The two-time defending Currie Cup champions will not take anything for granted in the 2004 season, says coach Heyneke Meyer and his side’s historical Georgia tour will kick-start their onslaught for this year’s honours.
“The purpose of the tour is threefold,” explains Meyer. “Firstly, we are proud to be the first South African side on an official tour to the country. We are not just looking at promoting the Blue Bulls brand overseas, but we also want to develop rugby in this developing country and we will be staging a few clinics in our time there.
“Secondly, we are combining players from Super 12 and Vodacom Cup duty and this tour is very much a teambuilding exercise and to raise the already high team spirit levels.
“Thirdly, I want everyone in the squad to settle into our game plan.” Some players have the benefit of having played under Meyer in the Vodacom Cup, but others have not enjoyed the benefit of his coaching since 2002. After the Bulls won the Currie Cup two years ago, the players then played Super 12 under Rudy Joubert and thereafter the World Cup Springboks were withdrawn from the Currie Cup. The tour provides the perfect opportunity for Meyer to refresh everyone’s memory as far as Blue Bulls structure is concerned.
“There have been quite a few disruptions as far as injuries and national call-ups are concerned,” says Meyer, “but this is compensated for by the enthusiasm of the current crop.
“There is also no danger of complacency after being champions over the past two seasons. All the players have the utmost respect for the Currie Cup and they are really looking forward to the competition, which makes my job a lot easier.
“Despite the injuries, all the players are slotting in really well, and here I have to commend the structures within the union. All our junior teams are coached and conditioned in the same way as our senior side and that is why our young players have never found it hard to make the step up.”
This becomes apparent when one considers that a player like Derick Hougaard, who is a member of the SA Under-21 squad, has already been an integral part of the Blue Bulls setup for the past two seasons. With eight Blue Bulls in this squad, Meyer will only be able to work with his full squad one week before the start of the Currie Cup. Because everyone is familiar with the structure, Meyer is not too concerned that these new players will have problems adapting.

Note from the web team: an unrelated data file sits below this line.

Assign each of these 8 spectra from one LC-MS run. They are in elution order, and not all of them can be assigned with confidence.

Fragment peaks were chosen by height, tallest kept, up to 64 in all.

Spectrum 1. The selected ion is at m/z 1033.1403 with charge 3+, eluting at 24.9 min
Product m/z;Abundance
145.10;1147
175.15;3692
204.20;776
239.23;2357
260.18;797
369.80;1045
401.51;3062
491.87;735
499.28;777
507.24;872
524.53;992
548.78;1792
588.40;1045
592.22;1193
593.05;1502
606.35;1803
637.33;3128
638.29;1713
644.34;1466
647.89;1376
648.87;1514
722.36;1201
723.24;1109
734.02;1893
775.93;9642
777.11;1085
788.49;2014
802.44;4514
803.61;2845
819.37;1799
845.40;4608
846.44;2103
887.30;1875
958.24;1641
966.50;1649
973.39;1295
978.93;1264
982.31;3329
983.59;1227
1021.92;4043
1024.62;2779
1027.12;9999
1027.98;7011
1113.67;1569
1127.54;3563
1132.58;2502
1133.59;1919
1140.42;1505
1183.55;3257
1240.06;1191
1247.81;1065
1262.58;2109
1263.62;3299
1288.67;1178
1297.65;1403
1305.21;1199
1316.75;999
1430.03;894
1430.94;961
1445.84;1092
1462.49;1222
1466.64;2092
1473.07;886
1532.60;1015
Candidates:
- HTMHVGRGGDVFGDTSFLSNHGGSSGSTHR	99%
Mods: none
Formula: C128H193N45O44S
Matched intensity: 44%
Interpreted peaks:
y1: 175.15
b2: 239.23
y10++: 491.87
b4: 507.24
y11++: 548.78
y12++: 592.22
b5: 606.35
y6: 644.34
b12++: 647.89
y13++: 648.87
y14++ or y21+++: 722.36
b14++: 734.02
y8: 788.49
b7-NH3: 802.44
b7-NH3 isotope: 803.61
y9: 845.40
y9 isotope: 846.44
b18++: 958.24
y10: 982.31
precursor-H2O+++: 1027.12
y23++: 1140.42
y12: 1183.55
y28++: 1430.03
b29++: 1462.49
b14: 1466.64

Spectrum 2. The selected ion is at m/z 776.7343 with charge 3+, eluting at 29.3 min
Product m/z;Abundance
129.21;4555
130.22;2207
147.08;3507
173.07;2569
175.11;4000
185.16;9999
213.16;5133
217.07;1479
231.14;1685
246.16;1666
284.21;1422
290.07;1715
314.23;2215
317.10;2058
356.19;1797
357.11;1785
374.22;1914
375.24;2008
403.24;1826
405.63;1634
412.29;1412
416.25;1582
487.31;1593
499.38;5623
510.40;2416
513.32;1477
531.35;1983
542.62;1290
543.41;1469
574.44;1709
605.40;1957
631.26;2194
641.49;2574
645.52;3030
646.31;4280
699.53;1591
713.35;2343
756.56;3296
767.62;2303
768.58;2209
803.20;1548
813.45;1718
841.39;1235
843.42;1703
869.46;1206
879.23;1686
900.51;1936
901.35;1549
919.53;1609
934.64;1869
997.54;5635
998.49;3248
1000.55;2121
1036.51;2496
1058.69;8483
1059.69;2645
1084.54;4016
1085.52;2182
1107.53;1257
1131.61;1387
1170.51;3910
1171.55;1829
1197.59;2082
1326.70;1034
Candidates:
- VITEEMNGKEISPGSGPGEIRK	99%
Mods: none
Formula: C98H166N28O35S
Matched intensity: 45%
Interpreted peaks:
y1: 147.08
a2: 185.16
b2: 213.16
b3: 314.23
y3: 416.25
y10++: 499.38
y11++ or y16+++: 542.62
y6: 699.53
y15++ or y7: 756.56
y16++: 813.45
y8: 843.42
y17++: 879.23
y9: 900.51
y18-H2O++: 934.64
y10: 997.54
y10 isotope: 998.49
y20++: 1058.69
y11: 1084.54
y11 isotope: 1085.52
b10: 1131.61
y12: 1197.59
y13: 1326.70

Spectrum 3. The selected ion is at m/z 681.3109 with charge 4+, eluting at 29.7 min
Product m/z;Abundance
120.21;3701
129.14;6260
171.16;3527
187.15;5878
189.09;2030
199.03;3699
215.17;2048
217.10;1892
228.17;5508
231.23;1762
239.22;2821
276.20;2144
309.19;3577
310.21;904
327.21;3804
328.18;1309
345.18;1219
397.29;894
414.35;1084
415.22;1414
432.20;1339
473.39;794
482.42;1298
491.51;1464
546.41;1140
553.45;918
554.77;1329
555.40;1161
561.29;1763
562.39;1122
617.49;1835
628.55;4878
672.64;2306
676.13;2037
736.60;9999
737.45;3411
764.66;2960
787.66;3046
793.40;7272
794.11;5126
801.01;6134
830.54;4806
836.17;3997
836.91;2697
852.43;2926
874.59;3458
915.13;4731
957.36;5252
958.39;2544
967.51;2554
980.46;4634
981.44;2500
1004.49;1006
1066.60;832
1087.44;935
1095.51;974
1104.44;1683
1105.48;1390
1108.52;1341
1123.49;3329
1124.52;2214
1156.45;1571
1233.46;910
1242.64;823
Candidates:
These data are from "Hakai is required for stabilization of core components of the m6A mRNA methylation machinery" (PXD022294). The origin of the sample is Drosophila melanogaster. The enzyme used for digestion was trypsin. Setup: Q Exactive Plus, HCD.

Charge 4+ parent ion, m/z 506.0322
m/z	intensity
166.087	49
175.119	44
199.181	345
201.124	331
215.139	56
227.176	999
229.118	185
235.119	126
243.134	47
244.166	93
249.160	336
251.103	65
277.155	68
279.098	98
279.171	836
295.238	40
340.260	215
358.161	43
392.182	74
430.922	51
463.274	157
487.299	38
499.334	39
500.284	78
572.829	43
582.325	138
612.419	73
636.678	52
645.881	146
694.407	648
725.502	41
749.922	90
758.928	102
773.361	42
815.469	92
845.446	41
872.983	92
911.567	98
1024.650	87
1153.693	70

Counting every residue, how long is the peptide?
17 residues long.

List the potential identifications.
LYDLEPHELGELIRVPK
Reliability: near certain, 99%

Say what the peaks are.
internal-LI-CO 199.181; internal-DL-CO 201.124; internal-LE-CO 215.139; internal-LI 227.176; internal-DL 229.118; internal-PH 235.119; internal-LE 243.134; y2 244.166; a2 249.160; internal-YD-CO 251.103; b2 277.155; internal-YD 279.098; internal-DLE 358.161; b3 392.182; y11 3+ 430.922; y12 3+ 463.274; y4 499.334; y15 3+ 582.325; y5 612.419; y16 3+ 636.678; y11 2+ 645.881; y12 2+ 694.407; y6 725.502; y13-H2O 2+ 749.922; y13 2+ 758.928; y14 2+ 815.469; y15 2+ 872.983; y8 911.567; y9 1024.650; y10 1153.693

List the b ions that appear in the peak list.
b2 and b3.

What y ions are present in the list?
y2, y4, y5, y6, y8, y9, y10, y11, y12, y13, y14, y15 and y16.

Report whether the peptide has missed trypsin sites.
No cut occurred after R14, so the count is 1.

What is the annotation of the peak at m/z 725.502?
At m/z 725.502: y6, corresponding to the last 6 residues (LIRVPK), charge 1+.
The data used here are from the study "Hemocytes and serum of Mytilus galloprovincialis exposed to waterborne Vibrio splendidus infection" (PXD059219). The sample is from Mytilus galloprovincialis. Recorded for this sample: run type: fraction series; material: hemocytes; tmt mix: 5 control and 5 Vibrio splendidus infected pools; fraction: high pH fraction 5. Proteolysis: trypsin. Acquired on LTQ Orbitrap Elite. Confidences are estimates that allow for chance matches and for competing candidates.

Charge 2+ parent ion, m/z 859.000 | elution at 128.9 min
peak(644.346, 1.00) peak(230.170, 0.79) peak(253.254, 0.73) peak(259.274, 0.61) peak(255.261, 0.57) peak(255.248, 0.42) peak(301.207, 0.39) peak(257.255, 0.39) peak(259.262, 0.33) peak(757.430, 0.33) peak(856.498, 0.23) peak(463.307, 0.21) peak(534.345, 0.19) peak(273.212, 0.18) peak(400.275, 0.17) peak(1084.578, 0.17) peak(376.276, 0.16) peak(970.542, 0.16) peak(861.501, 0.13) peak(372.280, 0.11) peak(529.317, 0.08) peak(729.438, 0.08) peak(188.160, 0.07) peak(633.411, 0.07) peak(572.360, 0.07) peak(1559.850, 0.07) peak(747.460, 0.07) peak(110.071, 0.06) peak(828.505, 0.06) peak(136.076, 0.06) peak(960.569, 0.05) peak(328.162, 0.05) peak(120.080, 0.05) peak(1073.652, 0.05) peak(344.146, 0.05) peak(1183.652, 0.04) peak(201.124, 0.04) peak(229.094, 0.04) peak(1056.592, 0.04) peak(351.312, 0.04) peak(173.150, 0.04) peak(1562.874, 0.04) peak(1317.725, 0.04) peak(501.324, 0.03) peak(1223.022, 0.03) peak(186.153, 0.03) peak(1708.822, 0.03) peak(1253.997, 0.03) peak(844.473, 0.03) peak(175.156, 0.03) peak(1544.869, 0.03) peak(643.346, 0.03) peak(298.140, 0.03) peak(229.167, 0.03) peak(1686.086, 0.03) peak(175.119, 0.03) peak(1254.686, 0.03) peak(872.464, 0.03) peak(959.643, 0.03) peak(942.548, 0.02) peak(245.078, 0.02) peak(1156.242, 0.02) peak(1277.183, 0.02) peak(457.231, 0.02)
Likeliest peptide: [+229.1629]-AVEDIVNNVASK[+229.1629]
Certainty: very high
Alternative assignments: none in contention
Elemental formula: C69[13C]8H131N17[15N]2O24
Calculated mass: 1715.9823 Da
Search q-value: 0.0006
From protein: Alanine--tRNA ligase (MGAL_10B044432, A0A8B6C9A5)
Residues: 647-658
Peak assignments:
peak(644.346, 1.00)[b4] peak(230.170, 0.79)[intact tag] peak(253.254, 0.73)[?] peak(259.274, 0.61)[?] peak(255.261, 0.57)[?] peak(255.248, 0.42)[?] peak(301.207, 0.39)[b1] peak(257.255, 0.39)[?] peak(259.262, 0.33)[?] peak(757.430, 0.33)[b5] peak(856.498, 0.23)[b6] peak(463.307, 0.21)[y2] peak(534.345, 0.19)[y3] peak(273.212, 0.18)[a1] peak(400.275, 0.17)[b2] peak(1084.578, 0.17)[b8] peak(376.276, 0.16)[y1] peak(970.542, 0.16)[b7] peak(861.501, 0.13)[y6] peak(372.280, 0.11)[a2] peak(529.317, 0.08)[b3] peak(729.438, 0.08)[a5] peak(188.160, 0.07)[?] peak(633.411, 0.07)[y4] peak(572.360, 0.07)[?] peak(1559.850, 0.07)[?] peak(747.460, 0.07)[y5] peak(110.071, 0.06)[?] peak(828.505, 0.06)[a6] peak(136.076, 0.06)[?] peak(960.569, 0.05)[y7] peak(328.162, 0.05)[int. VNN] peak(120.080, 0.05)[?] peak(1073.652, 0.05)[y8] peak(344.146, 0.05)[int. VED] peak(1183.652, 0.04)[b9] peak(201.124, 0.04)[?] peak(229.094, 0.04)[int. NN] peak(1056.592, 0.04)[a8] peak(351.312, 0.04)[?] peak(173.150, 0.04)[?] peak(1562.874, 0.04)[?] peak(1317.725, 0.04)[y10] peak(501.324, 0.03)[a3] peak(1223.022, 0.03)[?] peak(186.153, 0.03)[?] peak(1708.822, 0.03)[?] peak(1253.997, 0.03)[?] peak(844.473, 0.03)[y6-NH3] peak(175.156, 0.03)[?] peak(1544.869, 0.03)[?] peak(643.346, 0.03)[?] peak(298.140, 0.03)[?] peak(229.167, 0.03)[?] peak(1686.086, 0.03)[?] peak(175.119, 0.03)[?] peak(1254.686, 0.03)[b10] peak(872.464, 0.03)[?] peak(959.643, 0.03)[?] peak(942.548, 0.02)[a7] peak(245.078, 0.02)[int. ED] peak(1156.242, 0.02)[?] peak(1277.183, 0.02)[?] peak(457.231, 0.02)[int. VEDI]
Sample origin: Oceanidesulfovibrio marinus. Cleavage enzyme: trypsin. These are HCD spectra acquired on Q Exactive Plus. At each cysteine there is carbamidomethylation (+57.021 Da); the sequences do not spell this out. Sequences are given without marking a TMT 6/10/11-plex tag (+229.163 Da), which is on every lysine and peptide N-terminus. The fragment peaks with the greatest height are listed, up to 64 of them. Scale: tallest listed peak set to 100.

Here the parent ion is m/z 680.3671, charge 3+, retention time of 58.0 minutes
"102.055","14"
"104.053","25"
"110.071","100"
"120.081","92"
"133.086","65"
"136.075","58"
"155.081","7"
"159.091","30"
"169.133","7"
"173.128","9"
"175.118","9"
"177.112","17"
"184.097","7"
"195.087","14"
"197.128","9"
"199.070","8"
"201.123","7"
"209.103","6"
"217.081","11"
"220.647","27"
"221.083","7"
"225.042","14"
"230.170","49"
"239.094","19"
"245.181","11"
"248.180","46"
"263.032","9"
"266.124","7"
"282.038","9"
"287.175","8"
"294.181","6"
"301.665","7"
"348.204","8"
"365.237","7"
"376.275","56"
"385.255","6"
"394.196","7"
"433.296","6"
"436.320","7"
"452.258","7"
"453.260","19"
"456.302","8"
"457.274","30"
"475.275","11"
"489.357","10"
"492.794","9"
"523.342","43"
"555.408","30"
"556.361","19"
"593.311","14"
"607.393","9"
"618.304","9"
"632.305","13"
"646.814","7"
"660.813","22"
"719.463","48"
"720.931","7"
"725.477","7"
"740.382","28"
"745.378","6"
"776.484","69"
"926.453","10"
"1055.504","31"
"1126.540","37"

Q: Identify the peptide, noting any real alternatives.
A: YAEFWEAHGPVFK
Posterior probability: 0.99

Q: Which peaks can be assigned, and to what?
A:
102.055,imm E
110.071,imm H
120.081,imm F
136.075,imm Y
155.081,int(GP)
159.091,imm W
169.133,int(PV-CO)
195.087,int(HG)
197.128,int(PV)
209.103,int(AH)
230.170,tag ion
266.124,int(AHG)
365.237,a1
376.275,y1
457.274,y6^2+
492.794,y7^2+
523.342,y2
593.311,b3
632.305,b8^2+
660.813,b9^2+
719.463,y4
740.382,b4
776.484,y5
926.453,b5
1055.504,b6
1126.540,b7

Meyer still believes that the Blue Bulls are not favourites to win this year’s Currie Cup, despite their track record. “If you look at the Super 12, the Bulls lost to the Stormers and the Sharks, and the Cats ran them close. A side like the Sharks also has the benefit of having been together the whole time without many disruptions.
“Not being the favourites suits us. We have been performing well with the underdog tag. There will be no difference in our approach to this season. We are not defending the Currie Cup, we want to attack.
“Preparation and conditioning will be very important, because the Currie Cup will be contested over two rounds and we have been working very hard at this from the end of the Super 12 and Vodacom Cup. I was not too happy with everyone’s physical condition at the start of our training sessions, because the type of game we want to play requires everyone to be super fit.
“The conditioning is already looking a lot better and by the time we return from Georgia, we should be close to our best. The other points of focus for the tour will be the drilling in of our game plan and our play between phases.
“As far as possession is concerned we have to learn to regain it as soon as possible and to apply it to create tries.
“Our defence will also enjoy attention. A team’s character is revealed in its defence. Currently, it is not up to scratch. On the tour, the players will have the opportunity to prove their commitment.”